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Open Season Fills Elba Island LNG

Open Season Fills Elba Island LNG

The results are in from Southern LNG Inc.'s open season for a revitalization of the mothballed Elba Island LNG terminal, and the winner of all 4 Bcf of capacity is Sonat Energy Services, a Southern LNG affiliate and an affiliate of Southern Natural Gas pipeline. The winning bid was for a 22-year term at full cost-of-service rates.

"I have a hard time believing someone won't protest this," said one LNG veteran, who wished to remain anonymous. "If Elba Island was a pipeline, there would be riots at FERC over the way this open season was carried out."

Southern LNG launched the open season June 1 to test market demand and to "explore the economic feasibility of recommissioning the [terminal]." The Elba Island LNG facility has been dormant since 1982. The open season ended June 15 and the results were posted to the bulletin board last week. A Sonat spokesman said the company will issue a release soon, but would not be more specific.

The company posted the open season announcement to its Web-site bulletin board, but did not issue a press release. "They posted the announcement only a few hours before the open season started," the source said. "Does that sound like a company that wants a lot of companies competing in an open season? Of course not. It was designed to keep the offer as quiet as possible.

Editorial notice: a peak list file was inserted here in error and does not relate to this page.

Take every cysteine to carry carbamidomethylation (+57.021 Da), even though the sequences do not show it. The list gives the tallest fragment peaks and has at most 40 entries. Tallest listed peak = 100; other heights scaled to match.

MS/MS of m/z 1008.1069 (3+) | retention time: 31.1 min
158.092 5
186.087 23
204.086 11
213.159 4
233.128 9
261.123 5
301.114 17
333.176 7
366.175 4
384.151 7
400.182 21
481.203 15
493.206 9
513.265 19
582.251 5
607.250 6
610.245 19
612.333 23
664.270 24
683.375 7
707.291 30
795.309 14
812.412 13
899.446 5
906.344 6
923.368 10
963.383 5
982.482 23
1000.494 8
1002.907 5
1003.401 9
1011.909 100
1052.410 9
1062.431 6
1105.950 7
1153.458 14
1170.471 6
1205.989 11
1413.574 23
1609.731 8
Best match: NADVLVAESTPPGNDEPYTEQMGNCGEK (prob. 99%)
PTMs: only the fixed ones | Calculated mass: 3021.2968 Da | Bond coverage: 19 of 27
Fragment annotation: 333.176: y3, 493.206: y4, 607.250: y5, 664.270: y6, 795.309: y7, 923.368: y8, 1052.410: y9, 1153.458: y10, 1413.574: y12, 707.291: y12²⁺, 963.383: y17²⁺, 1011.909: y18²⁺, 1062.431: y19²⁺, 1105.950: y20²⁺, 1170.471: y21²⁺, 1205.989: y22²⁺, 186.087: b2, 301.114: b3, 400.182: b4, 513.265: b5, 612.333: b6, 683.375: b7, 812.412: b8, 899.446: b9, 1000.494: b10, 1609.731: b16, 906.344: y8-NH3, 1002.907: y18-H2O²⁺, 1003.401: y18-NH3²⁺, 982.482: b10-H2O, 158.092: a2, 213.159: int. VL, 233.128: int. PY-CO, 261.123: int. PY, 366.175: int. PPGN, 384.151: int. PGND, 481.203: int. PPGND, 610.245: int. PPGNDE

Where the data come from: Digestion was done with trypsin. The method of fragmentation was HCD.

"Look at it another way. Sonat also recently held an open season for their Palmetto Pipeline (See Daily GPI, April 13). There were press releases all over the place about that. Why didn't they do the same thing for Elba Island?"

The maximum rate for firm service will be "established to recover an annual cost-of-service of approximately $23 million," the open season notice said.

Despite the way in which the open season was promoted, sources said there were still many bidders vying for capacity at Elba Island. "It all could fire up in a hurry," one source said. "The specifications were very strict, and they eliminated 99% of the LNG industry. If somebody steps up and says something, they have a pretty strong case. Many of the specifications had nothing to do with bidding for capacity at Elba Island."

If nothing else, the source said Sonat's practices have set a bad precedent. "I know Columbia is thinking about holding an open season for its Cove Point LNG facility. If Sonat can get away with running an open season the way they did, why won't Columbia? It's to their advantage."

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